Abstract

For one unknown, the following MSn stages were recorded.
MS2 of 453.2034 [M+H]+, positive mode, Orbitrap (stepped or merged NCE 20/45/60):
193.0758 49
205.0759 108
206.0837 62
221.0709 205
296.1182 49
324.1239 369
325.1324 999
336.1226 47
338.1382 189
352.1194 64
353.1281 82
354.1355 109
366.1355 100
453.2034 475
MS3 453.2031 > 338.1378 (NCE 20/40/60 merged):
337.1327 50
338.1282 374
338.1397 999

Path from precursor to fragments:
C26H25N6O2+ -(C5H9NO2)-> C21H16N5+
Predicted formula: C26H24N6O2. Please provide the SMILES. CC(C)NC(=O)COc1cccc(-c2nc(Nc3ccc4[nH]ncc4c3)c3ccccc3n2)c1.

During the Nazi occupation of Eastern Galicia, Jewish men, women and children struggled to survive by hiding in groups that encompassed immediate and extended families, acquaintances and strangers. This article looks at their daily experiences, focusing especially on gender roles. I explore the ways in which gender influenced decisions to prepare hideouts, access to bunkers, how people passed the time together and cared for one another, and the division of resources and labor during their concealment. Jewish written and oral testimonies suggest that traditional roles persisted, shaping survival strategies and relations among Jews in hiding.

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